One may even suggest that the author’s general approach is fundamentally wrong-headed. In light of that perspective, the critic may insist that the author’s approach to the topic is too narrow or too broad. For example, one can claim that the criticism of excessive military spending is too general. Instead, he should have focused on specific ways in which certain kinds of military could have been carried out more frugally. Alternatively, one could claim that the author should have had a broader perspective and explored various other issues surrounding the U.S national security. In other words, military spending is just one problem in a much larger issue that should have been analyzed in greater detail. The specific nature of the criticism you could bring up depends on the context of the material you are analyzing. However, the process of determining which criticism you will need to advance will require you to cultivate a nuanced understanding of the subject-matter.

Framing

Without a doubt, the summary and the critique are the essence of the critical analysis essay. Once you have completed that portion of the assignment, you can begin the framing process. Therein, you will write an introduction and a conclusion. The introduction provides the reader with an overview of the topic in broadest possible terms. When the reader reviews this portion of the paper, they know nothing about the topic. Hence, your purpose is not to immediately inform them of what the author’s position is and how you will critique it, but to simply generate interest in your work. Do not overload the reader nuanced statements about the work you are criticizing or insights into your argument. Instead, you should stick to the basic facts and rather general overviews of the author’s position. Always make sure that your introduction ends with a thesis statement.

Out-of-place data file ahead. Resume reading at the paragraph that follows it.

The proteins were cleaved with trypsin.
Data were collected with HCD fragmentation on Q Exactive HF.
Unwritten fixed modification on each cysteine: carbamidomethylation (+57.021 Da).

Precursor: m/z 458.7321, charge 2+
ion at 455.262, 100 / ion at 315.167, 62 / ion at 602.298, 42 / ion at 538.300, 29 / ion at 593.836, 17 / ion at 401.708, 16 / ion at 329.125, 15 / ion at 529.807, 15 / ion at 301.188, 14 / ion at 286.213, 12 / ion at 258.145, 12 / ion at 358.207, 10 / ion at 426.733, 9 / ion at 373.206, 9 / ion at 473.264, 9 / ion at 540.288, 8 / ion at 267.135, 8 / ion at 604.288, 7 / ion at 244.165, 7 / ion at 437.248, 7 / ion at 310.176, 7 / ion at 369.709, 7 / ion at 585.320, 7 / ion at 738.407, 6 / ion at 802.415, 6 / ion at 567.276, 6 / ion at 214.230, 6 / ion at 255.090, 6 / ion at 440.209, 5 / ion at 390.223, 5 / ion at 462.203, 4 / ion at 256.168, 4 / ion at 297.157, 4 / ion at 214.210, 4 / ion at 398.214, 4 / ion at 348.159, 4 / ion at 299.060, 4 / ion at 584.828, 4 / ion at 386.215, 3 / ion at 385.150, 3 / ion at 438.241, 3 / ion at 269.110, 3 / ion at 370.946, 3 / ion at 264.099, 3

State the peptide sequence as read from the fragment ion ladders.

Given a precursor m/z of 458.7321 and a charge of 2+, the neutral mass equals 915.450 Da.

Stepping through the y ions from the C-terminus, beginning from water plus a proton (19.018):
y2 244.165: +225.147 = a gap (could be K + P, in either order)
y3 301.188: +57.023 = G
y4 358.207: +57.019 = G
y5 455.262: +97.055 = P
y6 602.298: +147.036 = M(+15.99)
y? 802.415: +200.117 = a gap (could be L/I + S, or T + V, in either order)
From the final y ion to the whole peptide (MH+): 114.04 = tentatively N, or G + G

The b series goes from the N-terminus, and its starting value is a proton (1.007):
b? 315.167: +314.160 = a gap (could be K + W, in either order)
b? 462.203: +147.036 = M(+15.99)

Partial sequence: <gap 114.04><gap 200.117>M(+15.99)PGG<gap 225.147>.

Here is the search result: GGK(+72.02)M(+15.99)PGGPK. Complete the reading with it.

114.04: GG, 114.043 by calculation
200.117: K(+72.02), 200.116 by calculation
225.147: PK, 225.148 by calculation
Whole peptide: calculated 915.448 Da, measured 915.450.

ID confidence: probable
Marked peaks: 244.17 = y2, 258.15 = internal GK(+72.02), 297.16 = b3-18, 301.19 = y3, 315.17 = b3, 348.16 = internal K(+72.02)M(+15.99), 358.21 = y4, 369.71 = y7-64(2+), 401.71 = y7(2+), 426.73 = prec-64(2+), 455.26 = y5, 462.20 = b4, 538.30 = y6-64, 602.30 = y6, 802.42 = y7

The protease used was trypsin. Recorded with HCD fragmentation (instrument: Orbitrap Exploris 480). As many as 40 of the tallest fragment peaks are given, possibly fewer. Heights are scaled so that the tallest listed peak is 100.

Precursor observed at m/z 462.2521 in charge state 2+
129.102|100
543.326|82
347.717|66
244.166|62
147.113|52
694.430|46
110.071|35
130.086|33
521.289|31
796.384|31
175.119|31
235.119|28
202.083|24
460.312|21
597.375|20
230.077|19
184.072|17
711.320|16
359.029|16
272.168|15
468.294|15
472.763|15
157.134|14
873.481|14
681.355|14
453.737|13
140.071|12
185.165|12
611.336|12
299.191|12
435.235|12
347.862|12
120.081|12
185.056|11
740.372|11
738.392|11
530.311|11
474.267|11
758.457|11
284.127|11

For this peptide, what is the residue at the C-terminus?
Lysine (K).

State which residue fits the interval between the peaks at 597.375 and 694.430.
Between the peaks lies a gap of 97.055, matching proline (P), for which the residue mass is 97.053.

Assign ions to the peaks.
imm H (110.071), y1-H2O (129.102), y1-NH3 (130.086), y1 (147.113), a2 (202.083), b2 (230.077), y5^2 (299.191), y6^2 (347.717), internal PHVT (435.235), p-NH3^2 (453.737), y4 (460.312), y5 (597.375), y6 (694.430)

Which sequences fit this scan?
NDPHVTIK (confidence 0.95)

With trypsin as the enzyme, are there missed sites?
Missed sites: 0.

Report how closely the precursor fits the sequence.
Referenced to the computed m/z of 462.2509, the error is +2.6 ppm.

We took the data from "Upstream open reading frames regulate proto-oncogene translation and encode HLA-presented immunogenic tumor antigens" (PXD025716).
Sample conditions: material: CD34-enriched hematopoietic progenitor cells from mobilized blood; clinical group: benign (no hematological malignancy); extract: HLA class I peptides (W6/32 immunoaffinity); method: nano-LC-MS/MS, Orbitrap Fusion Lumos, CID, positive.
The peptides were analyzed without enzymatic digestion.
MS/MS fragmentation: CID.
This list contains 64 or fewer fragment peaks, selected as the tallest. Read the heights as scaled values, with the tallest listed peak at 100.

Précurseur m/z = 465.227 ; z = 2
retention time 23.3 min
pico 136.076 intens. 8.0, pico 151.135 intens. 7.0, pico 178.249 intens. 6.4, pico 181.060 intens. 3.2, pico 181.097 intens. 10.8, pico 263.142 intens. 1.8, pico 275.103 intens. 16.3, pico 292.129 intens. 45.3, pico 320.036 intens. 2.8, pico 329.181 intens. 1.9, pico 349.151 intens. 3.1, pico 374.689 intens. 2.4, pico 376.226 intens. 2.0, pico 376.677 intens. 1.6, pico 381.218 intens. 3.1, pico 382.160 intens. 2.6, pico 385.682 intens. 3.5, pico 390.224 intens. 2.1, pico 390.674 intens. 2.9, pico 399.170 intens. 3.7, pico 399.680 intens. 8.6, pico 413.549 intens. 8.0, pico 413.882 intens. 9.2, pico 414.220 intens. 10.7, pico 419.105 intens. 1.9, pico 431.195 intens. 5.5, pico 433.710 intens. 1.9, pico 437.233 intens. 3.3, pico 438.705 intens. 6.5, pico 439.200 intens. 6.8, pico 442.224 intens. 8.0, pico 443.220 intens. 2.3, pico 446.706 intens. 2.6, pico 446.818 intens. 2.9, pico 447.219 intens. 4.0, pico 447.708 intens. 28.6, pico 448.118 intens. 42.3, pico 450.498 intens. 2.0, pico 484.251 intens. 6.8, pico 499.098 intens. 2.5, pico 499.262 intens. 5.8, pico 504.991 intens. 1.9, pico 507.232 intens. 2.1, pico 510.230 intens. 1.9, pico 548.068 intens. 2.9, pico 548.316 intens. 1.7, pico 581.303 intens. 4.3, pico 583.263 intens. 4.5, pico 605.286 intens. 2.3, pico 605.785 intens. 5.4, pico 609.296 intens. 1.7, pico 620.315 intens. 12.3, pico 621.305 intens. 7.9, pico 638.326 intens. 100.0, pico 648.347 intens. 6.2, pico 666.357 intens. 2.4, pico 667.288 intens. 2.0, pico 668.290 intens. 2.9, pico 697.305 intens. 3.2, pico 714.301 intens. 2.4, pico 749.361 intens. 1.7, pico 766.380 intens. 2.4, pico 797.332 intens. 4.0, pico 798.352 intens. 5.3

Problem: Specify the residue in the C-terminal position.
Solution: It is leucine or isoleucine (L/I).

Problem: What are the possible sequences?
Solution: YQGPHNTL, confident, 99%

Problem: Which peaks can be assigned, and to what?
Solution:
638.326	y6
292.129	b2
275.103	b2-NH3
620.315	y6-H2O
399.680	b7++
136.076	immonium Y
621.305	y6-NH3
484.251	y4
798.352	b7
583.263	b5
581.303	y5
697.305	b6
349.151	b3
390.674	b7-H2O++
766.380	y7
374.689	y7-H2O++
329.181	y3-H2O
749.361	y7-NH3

The purpose of a thesis statement is to provide the reader with a clear understanding of what you have achieved in your paper. In a critical analysis piece, you may do that by briefly explaining what the author’s point was and what problems you have discovered with it. The concluding section of the paper will bear a close resemblance to the introduction. In the thematic respect, the two sections of your paper are the same. Both sections provide a very general overview of the key accomplishments of your paper. However, the conclusion generally tends to be more nuanced than the introduction because by the time the reader progressed to your conclusion, they will have read the entire paper. At this point, you can afford to delve into the more precise, complex and specific aspects of your paper. However, your space for this part of the project is always going to be rather limited.

As a rule, the introduction should only comprise roughly 10% of your paper and the same goes for the conclusion. If the paper was five pages long, the introduction and the conclusion can only be half a page each. Hence, it is important that you use language in as economic of a manner as possible when approaching this part of the assignment. Just as is the case with the introduction, your conclusion should always culminate in an articulation of the thesis statement. Albeit, you may slightly alter the wording or manner of exposition to ensure that your concluding statement flows well with the preceding statements in that section.